What are the options for printing with PurePhoto?
PurePhoto works closely with our printers to ensure all of the files and materials used in printing are of the highest quality. We are “Paper Geeks”. We find the right paper for each print and test it to make sure it’s the best material to enhance everything that file has to offer in order to make it the most stunning it can be. It’s why designers love us and why we have an a-list clientele. They can see the difference and aren’t willing to sacrifice. We offer a variety of paper types such as the Hahnemuehle 308 Photo Rag paper, Epson Premium Luster, Epson Premium Gloss and Metallic Vibrance by Breathing Color. Most often, paper selection depends on the subject matter and colors expressed in the photo. Certain papers can help enhance a photo’s appearance in such a subtle way. When printing Mike Kelley’s black and white LA Aerials I often use a Metallic paper to offer a bit of a chrome appearance. One may not notice the metallic paper, but the detail and clarity can be enhanced and offer amazing results.

Sometimes framing can influence the paper type as well. For instance, when we face mount prints we always print on a glossy paper as it seamlessly adheres to the plexi with no air bubbles. That’s a crucial distinction for the longevity of the face-mounting process.

We work with our clients on custom sizes, substrates and framing options. Other than a few strict guidelines for some of our limited edition work, you can have it any way you want it.

When should you choose matte, gloss or metallic printing?
The finish you choose on paper also has a huge impact on the final piece. We prefer matte on a rag paper in most instances because you get amazing color saturation and no glare. It really allows you to focus on the art itself and have the mood or subject matter conveyed to the viewer. We typically don’t choose gloss as the colors can get overly vibrant and there is a lot of added reflection. We typically reserve gloss for the face-mounting process as it’s imperative that it adheres to the glass without forming little air bubbles in the pockets of the fiber papers which can separate from the glass over time and become visible. We have seen this become rampant in the industry even by some well known galleries and photographers.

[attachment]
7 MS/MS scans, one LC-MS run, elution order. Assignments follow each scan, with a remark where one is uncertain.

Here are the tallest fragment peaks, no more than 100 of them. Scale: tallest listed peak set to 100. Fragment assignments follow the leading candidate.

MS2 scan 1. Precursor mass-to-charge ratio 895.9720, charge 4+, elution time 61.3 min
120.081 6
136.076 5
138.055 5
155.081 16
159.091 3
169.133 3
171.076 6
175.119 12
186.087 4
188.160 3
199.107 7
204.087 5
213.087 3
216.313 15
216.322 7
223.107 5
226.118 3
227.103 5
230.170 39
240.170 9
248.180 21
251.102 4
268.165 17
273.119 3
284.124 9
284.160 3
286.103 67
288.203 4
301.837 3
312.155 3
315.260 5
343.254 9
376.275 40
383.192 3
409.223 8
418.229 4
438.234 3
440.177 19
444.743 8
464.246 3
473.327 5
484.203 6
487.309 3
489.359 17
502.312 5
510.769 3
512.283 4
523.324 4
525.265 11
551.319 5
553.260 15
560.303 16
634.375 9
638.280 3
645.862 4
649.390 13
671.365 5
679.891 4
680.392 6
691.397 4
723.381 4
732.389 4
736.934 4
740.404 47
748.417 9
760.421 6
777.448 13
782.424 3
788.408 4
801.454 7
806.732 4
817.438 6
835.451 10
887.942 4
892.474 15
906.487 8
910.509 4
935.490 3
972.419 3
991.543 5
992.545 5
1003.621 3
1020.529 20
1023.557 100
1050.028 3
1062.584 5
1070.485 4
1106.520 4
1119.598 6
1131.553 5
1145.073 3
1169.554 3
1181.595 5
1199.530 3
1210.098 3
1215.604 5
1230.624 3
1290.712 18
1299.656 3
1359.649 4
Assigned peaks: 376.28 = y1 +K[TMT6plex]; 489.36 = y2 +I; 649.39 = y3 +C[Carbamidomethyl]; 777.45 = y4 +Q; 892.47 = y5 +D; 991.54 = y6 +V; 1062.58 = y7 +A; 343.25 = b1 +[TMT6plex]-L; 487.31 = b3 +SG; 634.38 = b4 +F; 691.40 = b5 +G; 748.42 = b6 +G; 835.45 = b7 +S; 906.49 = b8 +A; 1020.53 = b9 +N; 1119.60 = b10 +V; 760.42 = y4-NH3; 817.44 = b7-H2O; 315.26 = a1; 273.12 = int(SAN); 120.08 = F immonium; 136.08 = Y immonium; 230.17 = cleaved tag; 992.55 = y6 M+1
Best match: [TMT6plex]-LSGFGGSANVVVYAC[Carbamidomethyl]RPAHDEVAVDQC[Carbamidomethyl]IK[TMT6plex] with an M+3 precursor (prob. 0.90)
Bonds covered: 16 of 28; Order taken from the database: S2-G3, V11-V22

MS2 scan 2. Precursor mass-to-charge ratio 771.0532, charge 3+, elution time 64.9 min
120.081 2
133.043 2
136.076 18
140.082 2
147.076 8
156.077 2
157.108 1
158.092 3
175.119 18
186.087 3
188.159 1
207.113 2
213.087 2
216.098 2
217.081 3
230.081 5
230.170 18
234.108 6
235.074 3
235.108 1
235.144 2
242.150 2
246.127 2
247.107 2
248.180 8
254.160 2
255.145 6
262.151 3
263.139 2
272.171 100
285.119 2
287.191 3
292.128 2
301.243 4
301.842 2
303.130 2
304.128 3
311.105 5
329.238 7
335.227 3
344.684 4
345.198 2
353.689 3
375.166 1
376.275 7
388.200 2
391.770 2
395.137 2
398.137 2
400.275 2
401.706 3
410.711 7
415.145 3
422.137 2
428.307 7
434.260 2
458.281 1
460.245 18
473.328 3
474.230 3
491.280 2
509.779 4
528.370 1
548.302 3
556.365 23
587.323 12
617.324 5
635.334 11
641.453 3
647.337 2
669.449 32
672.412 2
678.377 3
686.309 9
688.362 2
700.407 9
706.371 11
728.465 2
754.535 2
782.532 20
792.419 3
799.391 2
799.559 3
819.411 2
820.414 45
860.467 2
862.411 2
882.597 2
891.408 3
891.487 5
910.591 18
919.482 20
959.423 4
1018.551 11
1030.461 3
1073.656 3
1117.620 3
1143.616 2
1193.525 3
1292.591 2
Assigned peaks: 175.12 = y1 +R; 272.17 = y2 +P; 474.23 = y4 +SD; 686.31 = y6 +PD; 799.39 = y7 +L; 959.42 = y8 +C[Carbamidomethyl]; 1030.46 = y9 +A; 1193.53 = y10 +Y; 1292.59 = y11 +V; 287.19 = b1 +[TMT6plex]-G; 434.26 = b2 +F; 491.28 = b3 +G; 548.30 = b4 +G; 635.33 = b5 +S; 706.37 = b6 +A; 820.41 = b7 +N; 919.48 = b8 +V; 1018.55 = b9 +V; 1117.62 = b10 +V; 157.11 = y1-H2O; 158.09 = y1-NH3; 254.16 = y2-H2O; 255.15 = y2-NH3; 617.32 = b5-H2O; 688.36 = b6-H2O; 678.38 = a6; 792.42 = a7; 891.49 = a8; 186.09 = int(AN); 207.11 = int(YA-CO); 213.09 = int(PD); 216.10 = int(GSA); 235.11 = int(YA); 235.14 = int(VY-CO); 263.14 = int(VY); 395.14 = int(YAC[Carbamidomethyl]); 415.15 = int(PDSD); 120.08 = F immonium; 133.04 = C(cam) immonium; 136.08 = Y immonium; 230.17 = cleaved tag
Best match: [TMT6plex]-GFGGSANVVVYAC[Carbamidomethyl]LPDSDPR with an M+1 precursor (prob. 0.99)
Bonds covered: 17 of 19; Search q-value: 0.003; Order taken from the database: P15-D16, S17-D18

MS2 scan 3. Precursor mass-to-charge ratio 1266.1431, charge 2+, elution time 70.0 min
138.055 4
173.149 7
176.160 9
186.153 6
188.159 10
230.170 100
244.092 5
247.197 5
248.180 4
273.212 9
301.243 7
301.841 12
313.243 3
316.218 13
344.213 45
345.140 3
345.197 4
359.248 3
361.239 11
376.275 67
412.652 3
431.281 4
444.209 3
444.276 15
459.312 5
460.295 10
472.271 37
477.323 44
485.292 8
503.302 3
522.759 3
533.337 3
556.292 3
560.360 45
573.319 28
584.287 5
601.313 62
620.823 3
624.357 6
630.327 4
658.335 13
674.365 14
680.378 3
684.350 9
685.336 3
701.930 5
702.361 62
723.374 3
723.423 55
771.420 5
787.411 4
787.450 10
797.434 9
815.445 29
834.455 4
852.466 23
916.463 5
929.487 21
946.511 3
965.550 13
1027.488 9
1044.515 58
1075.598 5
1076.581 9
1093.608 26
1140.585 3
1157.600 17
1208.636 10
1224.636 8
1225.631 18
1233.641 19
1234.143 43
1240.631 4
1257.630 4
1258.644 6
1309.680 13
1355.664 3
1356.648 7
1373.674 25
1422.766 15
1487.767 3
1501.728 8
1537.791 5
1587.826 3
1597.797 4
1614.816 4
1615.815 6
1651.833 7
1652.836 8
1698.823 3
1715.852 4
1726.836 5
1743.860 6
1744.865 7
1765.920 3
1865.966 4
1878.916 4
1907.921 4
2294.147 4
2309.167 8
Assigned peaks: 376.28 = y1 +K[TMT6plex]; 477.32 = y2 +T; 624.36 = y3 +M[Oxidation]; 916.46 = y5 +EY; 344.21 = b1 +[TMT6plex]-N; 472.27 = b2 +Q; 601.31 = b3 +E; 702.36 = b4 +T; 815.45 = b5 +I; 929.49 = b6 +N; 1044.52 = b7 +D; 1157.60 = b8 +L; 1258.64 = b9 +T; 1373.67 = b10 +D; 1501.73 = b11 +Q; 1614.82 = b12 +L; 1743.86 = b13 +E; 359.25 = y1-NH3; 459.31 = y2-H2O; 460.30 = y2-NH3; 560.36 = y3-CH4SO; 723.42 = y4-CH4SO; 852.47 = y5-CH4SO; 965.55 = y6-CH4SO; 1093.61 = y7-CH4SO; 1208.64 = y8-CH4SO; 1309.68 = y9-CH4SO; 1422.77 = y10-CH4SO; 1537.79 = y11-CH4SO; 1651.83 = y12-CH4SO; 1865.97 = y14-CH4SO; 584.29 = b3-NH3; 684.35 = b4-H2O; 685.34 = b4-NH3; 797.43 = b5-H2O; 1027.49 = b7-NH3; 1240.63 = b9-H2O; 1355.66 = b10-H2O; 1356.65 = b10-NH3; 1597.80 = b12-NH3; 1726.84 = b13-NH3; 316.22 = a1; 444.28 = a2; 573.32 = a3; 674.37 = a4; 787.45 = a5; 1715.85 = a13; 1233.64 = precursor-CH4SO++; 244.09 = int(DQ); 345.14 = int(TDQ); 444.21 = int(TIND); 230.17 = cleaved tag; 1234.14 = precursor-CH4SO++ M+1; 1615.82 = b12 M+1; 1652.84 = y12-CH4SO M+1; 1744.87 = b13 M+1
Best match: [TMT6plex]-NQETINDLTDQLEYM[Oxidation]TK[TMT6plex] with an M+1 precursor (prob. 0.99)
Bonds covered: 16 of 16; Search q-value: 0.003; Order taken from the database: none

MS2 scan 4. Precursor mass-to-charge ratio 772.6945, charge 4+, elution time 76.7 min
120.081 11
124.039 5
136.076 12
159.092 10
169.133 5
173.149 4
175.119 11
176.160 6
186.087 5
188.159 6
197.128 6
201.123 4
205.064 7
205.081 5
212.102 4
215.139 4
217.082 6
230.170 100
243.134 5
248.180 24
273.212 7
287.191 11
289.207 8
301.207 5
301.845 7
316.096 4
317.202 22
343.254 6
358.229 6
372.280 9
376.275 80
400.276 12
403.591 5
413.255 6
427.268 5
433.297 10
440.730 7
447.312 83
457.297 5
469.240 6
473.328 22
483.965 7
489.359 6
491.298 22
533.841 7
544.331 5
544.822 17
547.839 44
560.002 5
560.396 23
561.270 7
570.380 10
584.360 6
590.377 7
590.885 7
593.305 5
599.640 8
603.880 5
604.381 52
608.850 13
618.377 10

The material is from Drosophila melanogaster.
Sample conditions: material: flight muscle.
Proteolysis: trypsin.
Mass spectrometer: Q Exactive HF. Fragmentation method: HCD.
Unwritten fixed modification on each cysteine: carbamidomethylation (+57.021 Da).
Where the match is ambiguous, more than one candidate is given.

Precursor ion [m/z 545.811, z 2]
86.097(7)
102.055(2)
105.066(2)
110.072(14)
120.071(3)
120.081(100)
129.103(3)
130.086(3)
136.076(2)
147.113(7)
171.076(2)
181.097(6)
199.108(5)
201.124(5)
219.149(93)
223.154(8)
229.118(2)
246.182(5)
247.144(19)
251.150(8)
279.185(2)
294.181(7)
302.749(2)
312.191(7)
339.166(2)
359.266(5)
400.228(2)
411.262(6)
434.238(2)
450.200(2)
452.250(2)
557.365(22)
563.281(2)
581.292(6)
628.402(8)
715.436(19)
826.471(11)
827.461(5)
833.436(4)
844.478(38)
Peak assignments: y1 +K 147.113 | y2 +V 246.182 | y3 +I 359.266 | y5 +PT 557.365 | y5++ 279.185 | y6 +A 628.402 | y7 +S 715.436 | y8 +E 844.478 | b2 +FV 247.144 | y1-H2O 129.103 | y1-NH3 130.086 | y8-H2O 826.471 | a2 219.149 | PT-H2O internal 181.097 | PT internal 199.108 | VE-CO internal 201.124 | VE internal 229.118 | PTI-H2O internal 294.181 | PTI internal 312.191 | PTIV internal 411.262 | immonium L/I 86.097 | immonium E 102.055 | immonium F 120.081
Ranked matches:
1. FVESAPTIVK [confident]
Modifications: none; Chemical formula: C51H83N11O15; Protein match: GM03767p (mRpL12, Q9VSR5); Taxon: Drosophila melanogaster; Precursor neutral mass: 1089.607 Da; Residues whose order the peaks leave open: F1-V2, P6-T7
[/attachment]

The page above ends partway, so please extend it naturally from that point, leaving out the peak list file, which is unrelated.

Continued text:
And as I said earlier, Metallic can give some extra snap and added contrast to a photograph and really bring out the detail in a graphic print. It should definitely be reserved for specific prints and not used casually.

Why is professional photography expensive, besides obviously the cost for artistic expression?
We find ourselves answering this question a lot. There are several reasons why fine art photography can be expensive. Most professional photographers have invested a lot of time, money and resources into creating and producing their work. When Mike Kelley plans to shoot aerials of Los Angeles he hires a team of people to get him into the air. There are helicopter pilots who specialize in flying in tight circles so that mike can hang out of the side to shoot straight down at a specific landmark. Obviously that doesn’t come cheap and he has been doing it for years. The cameras and equipment used to create these amazing images is also expensive. Photographers must make an upfront investment in their art in order to create it. In addition there are hundreds of hours of post-production involved in creating these bodies of work.

Getting it right in camera is what separates the good artists from bad ones, you need that perfect file in order to produce a great image. That said, you also need to do the post production work to add your signature on it and make it a work of art that is a radical departure from existing images of that same subject matter. This can lead to higher prices when it comes time to sell certain series of work.